Ayo Dosunmu

Bulls' Ayo Dosunmu isn't satisfied with career-high night

Third-year guard scored 34 points with nine assists in blowout victory over Wizards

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In many ways, the way Ayo Dosunmu played Saturday night while carving up the Washington Wizards is consistent with his overall philosophy.

Just as he relentlessly probed the defense for openings on his way to a career-high 34 points and nine assists in the Bulls’ victory, the third-year guard is always searching for avenues on how best to improve.

Just because Dosunmu is shoring up some of the weaknesses he listed in his journal following his underwhelming second season doesn’t mean he won’t break out that journal again throughout and following this strong rebound season.

“I never really put a limit on what I can accomplish,” the local product said.

From picking up the scoring slack created by Coby White’s injury absence to meeting coach Billy Donovan’s goal for shot creation by penetrating the paint area, Dosunmu keeps raising his potential ceiling.

“He’s been really good for us all season,” Nikola Vucevic said. “I think where he has taken a huge step is just being a little more patient with his decision-making in pick-and-roll, when he’s attacking. We all know he has the quickness and speed to beat other people off the dribble. But at times when the defense is set, especially when you’re the main handler like he was (Saturday) for us with Coby out, at times you have to take your time and make the reads. . . . I’ve been very impressed with his growth.”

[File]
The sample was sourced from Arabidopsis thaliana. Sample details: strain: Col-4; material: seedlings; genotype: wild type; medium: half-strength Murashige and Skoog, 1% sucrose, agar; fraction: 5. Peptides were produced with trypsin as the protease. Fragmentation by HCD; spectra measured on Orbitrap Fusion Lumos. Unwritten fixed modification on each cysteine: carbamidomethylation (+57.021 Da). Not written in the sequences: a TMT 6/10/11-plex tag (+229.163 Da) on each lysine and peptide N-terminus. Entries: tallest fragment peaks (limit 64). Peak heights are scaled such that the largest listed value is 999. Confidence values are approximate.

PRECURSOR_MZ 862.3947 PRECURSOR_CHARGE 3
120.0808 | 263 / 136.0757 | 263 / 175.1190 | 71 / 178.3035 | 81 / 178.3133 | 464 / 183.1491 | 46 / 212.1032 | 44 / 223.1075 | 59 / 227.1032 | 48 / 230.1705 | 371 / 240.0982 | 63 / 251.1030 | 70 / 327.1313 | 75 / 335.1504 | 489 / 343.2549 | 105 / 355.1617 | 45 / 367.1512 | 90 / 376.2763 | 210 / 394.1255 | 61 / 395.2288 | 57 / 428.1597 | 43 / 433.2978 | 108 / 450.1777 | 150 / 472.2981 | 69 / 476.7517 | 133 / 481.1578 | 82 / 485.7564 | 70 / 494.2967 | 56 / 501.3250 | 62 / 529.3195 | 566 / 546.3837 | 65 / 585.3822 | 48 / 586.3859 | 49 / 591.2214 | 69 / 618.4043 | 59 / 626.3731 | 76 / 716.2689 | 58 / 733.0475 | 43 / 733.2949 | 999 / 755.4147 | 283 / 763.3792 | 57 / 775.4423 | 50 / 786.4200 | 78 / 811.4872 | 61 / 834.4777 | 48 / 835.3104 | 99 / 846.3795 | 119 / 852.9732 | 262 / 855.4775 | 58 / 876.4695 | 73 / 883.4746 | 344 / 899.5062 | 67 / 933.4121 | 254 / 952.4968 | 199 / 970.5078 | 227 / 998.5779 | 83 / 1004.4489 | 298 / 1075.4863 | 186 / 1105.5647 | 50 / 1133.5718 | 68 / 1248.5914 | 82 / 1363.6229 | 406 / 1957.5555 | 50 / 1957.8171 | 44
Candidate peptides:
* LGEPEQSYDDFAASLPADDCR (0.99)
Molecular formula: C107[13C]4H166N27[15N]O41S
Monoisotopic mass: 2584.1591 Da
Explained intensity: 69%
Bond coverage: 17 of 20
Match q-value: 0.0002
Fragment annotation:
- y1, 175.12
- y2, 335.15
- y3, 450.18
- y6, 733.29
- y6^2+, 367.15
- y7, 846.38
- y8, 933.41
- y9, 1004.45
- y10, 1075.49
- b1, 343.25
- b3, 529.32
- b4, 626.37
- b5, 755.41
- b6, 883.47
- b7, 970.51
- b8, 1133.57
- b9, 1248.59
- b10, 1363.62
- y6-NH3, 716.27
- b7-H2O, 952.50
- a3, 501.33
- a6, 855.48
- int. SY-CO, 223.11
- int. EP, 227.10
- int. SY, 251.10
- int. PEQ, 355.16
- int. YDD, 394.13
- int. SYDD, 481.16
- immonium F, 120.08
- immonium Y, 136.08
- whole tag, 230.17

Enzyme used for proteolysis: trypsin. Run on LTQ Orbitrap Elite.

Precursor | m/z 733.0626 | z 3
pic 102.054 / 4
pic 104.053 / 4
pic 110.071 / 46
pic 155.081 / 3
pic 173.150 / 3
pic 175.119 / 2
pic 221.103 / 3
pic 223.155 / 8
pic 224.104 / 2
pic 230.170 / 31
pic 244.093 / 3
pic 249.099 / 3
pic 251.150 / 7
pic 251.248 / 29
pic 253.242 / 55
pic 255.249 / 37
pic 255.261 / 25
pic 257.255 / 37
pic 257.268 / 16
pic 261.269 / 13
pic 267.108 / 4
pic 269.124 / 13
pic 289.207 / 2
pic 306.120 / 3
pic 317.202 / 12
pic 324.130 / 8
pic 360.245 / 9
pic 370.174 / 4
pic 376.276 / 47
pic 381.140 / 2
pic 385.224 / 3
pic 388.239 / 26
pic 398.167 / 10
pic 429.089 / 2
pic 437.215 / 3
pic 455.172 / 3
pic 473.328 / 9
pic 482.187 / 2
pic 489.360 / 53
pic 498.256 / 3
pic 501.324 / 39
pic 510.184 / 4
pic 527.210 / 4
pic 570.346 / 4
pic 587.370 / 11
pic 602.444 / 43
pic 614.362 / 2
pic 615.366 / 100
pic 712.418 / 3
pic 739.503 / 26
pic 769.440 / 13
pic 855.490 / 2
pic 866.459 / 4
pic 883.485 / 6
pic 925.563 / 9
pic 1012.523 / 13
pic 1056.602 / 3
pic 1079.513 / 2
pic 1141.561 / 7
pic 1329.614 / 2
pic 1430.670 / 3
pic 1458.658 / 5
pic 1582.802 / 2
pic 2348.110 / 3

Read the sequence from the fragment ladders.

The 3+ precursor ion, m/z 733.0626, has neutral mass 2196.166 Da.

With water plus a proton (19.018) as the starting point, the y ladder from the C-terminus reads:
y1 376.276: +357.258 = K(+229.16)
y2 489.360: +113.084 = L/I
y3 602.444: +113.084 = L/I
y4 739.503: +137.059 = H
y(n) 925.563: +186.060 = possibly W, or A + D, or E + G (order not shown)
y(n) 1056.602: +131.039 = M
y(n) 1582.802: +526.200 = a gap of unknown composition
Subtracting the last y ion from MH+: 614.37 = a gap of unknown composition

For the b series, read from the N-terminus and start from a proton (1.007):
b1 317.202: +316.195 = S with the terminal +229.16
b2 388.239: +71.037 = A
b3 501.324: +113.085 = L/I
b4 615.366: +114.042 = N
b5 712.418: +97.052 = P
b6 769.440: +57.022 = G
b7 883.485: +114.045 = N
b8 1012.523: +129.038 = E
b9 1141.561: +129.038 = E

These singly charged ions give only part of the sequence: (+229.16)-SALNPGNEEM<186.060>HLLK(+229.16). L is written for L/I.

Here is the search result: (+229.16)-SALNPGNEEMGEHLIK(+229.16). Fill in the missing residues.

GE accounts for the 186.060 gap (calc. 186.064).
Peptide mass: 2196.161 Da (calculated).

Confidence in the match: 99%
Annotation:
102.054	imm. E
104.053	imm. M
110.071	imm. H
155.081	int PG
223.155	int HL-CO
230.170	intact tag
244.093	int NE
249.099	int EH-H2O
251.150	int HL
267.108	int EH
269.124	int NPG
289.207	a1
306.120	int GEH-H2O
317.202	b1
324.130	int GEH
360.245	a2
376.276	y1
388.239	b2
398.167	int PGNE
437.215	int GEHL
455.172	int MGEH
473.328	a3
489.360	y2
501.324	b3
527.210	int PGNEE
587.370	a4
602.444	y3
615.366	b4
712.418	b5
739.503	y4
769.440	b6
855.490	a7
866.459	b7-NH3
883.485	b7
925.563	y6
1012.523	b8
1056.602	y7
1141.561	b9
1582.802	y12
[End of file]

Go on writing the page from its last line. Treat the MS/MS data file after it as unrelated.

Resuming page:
Dosunmu hasn’t been---which is a big reason for his success.

“You always have room for growth,” he said.

Along those lines, Dosunmu thinks he can be an even more potent scorer if he gets to the free-throw line more and improves his opportunities off the dribble and in pick-and-roll.

“I always try to be in attack mode,” he said. “That’s the growth in my game. Not playing timid, always attacking, whether it’s attacking and keeping my dribble and kicking it out or attacking to score or attacking to get Vooch a shot. I think the most dangerous player to guard is someone who is always in attack mode.”

Which Dosunmu wasn’t in as consistently last season.

“I knew I wasn’t the player I wanted to be,” he said. “I understood to get better was going to take a lot of time and a lot of work.”

That’s Dosunmu’s approach after good games as well. He’ll react to his Saturday masterpiece the same way he did following what he termed a dud in Thursday’s loss to the Clippers---with film work, introspection and mental preparation.

“Coby does a great job of not only getting into the paint to score but getting into the paint to create closeouts. So with him being out, of course that’s something that we need, trying to create closeouts for others. I think I did a poor job of that in the Clippers game,” Dosunmu said. “But it’s a learning situation. I watched a lot of film and I tried to live in the paint.”

Dosunmu scored 18 of his 34 points in the paint and dished several of his assists from there as well.

But he’s not satisfied.

“I always have ways to get better,” he said.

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